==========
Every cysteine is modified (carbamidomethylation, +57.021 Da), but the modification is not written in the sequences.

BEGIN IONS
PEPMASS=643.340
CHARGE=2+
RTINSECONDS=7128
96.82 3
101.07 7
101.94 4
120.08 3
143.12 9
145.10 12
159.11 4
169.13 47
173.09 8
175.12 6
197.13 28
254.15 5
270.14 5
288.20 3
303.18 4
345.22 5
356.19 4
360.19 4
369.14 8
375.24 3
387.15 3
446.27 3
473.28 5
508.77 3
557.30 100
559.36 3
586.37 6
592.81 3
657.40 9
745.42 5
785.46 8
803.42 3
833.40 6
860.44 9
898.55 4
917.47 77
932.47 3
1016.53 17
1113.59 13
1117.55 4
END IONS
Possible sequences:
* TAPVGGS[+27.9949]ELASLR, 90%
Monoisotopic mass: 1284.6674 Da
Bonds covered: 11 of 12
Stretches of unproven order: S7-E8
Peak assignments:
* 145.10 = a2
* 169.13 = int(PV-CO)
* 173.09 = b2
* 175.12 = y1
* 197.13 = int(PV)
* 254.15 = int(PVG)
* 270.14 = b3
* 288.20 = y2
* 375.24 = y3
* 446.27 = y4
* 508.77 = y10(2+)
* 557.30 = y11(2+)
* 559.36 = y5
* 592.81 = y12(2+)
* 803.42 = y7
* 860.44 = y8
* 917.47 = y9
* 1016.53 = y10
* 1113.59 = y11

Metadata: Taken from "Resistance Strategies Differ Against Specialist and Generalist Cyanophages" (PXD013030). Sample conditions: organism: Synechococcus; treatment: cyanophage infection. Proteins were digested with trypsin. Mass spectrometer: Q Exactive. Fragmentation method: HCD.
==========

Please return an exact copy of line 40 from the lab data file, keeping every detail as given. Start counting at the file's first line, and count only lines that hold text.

898.55 4